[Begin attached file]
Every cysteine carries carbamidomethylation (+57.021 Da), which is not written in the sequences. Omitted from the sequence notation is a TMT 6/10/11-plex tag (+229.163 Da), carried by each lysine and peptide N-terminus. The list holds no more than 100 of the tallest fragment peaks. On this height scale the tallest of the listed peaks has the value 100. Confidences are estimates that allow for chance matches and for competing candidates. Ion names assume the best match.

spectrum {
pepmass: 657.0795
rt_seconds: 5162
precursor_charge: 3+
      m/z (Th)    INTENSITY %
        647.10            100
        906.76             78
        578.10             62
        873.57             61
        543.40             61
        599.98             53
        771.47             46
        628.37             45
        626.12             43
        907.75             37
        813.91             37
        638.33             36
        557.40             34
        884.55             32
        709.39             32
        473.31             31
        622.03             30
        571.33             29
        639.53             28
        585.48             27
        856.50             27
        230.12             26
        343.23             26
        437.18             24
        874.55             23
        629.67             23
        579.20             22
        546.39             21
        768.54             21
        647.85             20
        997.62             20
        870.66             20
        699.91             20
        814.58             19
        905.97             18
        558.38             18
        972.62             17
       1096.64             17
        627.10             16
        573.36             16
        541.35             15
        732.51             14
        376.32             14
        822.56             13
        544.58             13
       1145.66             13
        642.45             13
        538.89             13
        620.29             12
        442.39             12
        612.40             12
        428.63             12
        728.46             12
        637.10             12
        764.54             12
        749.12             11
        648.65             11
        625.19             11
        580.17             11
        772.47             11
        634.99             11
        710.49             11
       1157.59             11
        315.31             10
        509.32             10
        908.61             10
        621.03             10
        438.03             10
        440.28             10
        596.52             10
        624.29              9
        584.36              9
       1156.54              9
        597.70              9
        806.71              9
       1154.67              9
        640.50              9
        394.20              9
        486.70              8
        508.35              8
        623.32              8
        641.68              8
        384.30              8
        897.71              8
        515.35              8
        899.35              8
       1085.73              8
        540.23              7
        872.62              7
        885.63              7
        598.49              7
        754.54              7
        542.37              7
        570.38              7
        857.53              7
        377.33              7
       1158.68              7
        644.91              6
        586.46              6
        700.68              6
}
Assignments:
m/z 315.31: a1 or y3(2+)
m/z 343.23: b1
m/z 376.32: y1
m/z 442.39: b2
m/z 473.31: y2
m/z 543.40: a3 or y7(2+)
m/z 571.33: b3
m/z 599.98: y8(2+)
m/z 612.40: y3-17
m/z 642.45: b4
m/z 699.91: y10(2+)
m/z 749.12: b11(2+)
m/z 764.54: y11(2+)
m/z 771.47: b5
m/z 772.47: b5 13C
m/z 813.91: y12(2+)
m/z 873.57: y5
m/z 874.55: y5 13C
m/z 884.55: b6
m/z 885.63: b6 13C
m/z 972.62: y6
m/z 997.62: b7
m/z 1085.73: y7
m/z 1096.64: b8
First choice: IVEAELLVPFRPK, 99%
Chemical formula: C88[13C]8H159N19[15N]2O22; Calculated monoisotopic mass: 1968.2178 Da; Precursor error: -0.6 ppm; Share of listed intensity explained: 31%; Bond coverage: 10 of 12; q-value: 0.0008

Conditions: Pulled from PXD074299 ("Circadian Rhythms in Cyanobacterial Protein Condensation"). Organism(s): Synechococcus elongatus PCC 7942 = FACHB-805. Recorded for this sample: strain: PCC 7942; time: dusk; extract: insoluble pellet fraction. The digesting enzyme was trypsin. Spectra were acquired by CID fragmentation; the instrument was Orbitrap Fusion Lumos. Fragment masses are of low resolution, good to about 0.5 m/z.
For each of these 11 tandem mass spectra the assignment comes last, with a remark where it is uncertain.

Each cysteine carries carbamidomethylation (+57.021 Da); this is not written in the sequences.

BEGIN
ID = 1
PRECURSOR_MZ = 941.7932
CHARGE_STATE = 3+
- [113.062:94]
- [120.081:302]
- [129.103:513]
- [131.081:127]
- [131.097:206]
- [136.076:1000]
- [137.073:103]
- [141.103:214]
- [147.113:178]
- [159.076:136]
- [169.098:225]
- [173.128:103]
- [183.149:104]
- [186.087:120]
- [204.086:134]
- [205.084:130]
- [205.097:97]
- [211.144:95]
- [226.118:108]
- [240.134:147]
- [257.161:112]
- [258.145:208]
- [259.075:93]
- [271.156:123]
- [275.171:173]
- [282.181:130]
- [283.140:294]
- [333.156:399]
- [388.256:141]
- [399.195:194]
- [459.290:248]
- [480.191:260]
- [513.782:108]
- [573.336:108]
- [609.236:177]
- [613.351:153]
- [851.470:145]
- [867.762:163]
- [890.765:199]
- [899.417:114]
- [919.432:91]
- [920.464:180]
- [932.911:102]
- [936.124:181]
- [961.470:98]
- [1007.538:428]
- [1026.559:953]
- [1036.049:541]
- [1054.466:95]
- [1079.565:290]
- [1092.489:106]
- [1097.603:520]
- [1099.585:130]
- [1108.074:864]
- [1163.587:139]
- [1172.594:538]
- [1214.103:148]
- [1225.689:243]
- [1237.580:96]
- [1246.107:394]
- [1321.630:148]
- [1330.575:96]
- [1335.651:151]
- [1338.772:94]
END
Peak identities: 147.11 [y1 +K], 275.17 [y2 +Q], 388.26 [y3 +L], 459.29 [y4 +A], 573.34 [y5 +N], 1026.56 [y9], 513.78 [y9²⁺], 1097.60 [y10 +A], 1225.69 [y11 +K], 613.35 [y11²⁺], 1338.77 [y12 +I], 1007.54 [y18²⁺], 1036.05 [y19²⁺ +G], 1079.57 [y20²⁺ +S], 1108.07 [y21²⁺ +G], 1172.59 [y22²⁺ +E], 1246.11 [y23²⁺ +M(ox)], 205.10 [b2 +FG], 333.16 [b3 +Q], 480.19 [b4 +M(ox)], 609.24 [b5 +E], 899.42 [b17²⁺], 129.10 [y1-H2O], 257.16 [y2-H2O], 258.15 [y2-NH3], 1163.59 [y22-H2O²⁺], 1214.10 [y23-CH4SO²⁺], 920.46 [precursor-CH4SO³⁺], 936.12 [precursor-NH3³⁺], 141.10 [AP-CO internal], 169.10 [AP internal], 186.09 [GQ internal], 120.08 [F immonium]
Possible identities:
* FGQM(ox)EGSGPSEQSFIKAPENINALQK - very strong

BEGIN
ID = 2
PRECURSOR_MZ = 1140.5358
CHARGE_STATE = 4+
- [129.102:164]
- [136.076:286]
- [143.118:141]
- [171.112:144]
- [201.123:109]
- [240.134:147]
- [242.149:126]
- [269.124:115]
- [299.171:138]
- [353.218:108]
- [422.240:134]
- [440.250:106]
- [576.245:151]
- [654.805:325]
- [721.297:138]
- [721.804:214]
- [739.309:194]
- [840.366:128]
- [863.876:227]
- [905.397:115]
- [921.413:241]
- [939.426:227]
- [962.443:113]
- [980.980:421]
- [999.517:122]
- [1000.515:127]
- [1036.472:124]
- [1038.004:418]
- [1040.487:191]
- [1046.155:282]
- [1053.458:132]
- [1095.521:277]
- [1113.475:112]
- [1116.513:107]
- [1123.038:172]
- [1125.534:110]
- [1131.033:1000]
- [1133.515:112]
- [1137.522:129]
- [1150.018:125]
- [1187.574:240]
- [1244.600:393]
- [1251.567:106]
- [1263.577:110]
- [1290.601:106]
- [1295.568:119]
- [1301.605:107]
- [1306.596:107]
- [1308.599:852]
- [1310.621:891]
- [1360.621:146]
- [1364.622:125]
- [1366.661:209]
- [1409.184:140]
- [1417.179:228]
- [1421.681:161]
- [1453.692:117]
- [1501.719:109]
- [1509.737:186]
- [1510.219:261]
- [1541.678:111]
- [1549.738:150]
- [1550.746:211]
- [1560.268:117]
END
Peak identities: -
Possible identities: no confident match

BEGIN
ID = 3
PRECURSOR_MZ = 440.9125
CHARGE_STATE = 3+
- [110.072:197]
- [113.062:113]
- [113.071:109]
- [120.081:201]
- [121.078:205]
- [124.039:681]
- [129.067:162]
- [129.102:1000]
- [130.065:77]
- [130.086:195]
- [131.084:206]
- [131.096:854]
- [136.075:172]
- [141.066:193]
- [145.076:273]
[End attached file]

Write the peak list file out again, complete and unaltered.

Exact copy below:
Every cysteine carries carbamidomethylation (+57.021 Da), which is not written in the sequences. Omitted from the sequence notation is a TMT 6/10/11-plex tag (+229.163 Da), carried by each lysine and peptide N-terminus. The list holds no more than 100 of the tallest fragment peaks. On this height scale the tallest of the listed peaks has the value 100. Confidences are estimates that allow for chance matches and for competing candidates. Ion names assume the best match.

spectrum {
pepmass: 657.0795
rt_seconds: 5162
precursor_charge: 3+
      m/z (Th)    INTENSITY %
        647.10            100
        906.76             78
        578.10             62
        873.57             61
        543.40             61
        599.98             53
        771.47             46
        628.37             45
        626.12             43
        907.75             37
        813.91             37
        638.33             36
        557.40             34
        884.55             32
        709.39             32
        473.31             31
        622.03             30
        571.33             29
        639.53             28
        585.48             27
        856.50             27
        230.12             26
        343.23             26
        437.18             24
        874.55             23
        629.67             23
        579.20             22
        546.39             21
        768.54             21
        647.85             20
        997.62             20
        870.66             20
        699.91             20
        814.58             19
        905.97             18
        558.38             18
        972.62             17
       1096.64             17
        627.10             16
        573.36             16
        541.35             15
        732.51             14
        376.32             14
        822.56             13
        544.58             13
       1145.66             13
        642.45             13
        538.89             13
        620.29             12
        442.39             12
        612.40             12
        428.63             12
        728.46             12
        637.10             12
        764.54             12
        749.12             11
        648.65             11
        625.19             11
        580.17             11
        772.47             11
        634.99             11
        710.49             11
       1157.59             11
        315.31             10
        509.32             10
        908.61             10
        621.03             10
        438.03             10
        440.28             10
        596.52             10
        624.29              9
        584.36              9
       1156.54              9
        597.70              9
        806.71              9
       1154.67              9
        640.50              9
        394.20              9
        486.70              8
        508.35              8
        623.32              8
        641.68              8
        384.30              8
        897.71              8
        515.35              8
        899.35              8
       1085.73              8
        540.23              7
        872.62              7
        885.63              7
        598.49              7
        754.54              7
        542.37              7
        570.38              7
        857.53              7
        377.33              7
       1158.68              7
        644.91              6
        586.46              6
        700.68              6
}
Assignments:
m/z 315.31: a1 or y3(2+)
m/z 343.23: b1
m/z 376.32: y1
m/z 442.39: b2
m/z 473.31: y2
m/z 543.40: a3 or y7(2+)
m/z 571.33: b3
m/z 599.98: y8(2+)
m/z 612.40: y3-17
m/z 642.45: b4
m/z 699.91: y10(2+)
m/z 749.12: b11(2+)
m/z 764.54: y11(2+)
m/z 771.47: b5
m/z 772.47: b5 13C
m/z 813.91: y12(2+)
m/z 873.57: y5
m/z 874.55: y5 13C
m/z 884.55: b6
m/z 885.63: b6 13C
m/z 972.62: y6
m/z 997.62: b7
m/z 1085.73: y7
m/z 1096.64: b8
First choice: IVEAELLVPFRPK, 99%
Chemical formula: C88[13C]8H159N19[15N]2O22; Calculated monoisotopic mass: 1968.2178 Da; Precursor error: -0.6 ppm; Share of listed intensity explained: 31%; Bond coverage: 10 of 12; q-value: 0.0008

Conditions: Pulled from PXD074299 ("Circadian Rhythms in Cyanobacterial Protein Condensation"). Organism(s): Synechococcus elongatus PCC 7942 = FACHB-805. Recorded for this sample: strain: PCC 7942; time: dusk; extract: insoluble pellet fraction. The digesting enzyme was trypsin. Spectra were acquired by CID fragmentation; the instrument was Orbitrap Fusion Lumos. Fragment masses are of low resolution, good to about 0.5 m/z.
For each of these 11 tandem mass spectra the assignment comes last, with a remark where it is uncertain.

Each cysteine carries carbamidomethylation (+57.021 Da); this is not written in the sequences.

BEGIN
ID = 1
PRECURSOR_MZ = 941.7932
CHARGE_STATE = 3+
- [113.062:94]
- [120.081:302]
- [129.103:513]
- [131.081:127]
- [131.097:206]
- [136.076:1000]
- [137.073:103]
- [141.103:214]
- [147.113:178]
- [159.076:136]
- [169.098:225]
- [173.128:103]
- [183.149:104]
- [186.087:120]
- [204.086:134]
- [205.084:130]
- [205.097:97]
- [211.144:95]
- [226.118:108]
- [240.134:147]
- [257.161:112]
- [258.145:208]
- [259.075:93]
- [271.156:123]
- [275.171:173]
- [282.181:130]
- [283.140:294]
- [333.156:399]
- [388.256:141]
- [399.195:194]
- [459.290:248]
- [480.191:260]
- [513.782:108]
- [573.336:108]
- [609.236:177]
- [613.351:153]
- [851.470:145]
- [867.762:163]
- [890.765:199]
- [899.417:114]
- [919.432:91]
- [920.464:180]
- [932.911:102]
- [936.124:181]
- [961.470:98]
- [1007.538:428]
- [1026.559:953]
- [1036.049:541]
- [1054.466:95]
- [1079.565:290]
- [1092.489:106]
- [1097.603:520]
- [1099.585:130]
- [1108.074:864]
- [1163.587:139]
- [1172.594:538]
- [1214.103:148]
- [1225.689:243]
- [1237.580:96]
- [1246.107:394]
- [1321.630:148]
- [1330.575:96]
- [1335.651:151]
- [1338.772:94]
END
Peak identities: 147.11 [y1 +K], 275.17 [y2 +Q], 388.26 [y3 +L], 459.29 [y4 +A], 573.34 [y5 +N], 1026.56 [y9], 513.78 [y9²⁺], 1097.60 [y10 +A], 1225.69 [y11 +K], 613.35 [y11²⁺], 1338.77 [y12 +I], 1007.54 [y18²⁺], 1036.05 [y19²⁺ +G], 1079.57 [y20²⁺ +S], 1108.07 [y21²⁺ +G], 1172.59 [y22²⁺ +E], 1246.11 [y23²⁺ +M(ox)], 205.10 [b2 +FG], 333.16 [b3 +Q], 480.19 [b4 +M(ox)], 609.24 [b5 +E], 899.42 [b17²⁺], 129.10 [y1-H2O], 257.16 [y2-H2O], 258.15 [y2-NH3], 1163.59 [y22-H2O²⁺], 1214.10 [y23-CH4SO²⁺], 920.46 [precursor-CH4SO³⁺], 936.12 [precursor-NH3³⁺], 141.10 [AP-CO internal], 169.10 [AP internal], 186.09 [GQ internal], 120.08 [F immonium]
Possible identities:
* FGQM(ox)EGSGPSEQSFIKAPENINALQK - very strong

BEGIN
ID = 2
PRECURSOR_MZ = 1140.5358
CHARGE_STATE = 4+
- [129.102:164]
- [136.076:286]
- [143.118:141]
- [171.112:144]
- [201.123:109]
- [240.134:147]
- [242.149:126]
- [269.124:115]
- [299.171:138]
- [353.218:108]
- [422.240:134]
- [440.250:106]
- [576.245:151]
- [654.805:325]
- [721.297:138]
- [721.804:214]
- [739.309:194]
- [840.366:128]
- [863.876:227]
- [905.397:115]
- [921.413:241]
- [939.426:227]
- [962.443:113]
- [980.980:421]
- [999.517:122]
- [1000.515:127]
- [1036.472:124]
- [1038.004:418]
- [1040.487:191]
- [1046.155:282]
- [1053.458:132]
- [1095.521:277]
- [1113.475:112]
- [1116.513:107]
- [1123.038:172]
- [1125.534:110]
- [1131.033:1000]
- [1133.515:112]
- [1137.522:129]
- [1150.018:125]
- [1187.574:240]
- [1244.600:393]
- [1251.567:106]
- [1263.577:110]
- [1290.601:106]
- [1295.568:119]
- [1301.605:107]
- [1306.596:107]
- [1308.599:852]
- [1310.621:891]
- [1360.621:146]
- [1364.622:125]
- [1366.661:209]
- [1409.184:140]
- [1417.179:228]
- [1421.681:161]
- [1453.692:117]
- [1501.719:109]
- [1509.737:186]
- [1510.219:261]
- [1541.678:111]
- [1549.738:150]
- [1550.746:211]
- [1560.268:117]
END
Peak identities: -
Possible identities: no confident match

BEGIN
ID = 3
PRECURSOR_MZ = 440.9125
CHARGE_STATE = 3+
- [110.072:197]
- [113.062:113]
- [113.071:109]
- [120.081:201]
- [121.078:205]
- [124.039:681]
- [129.067:162]
- [129.102:1000]
- [130.065:77]
- [130.086:195]
- [131.084:206]
- [131.096:854]
- [136.075:172]
- [141.066:193]
- [145.076:273]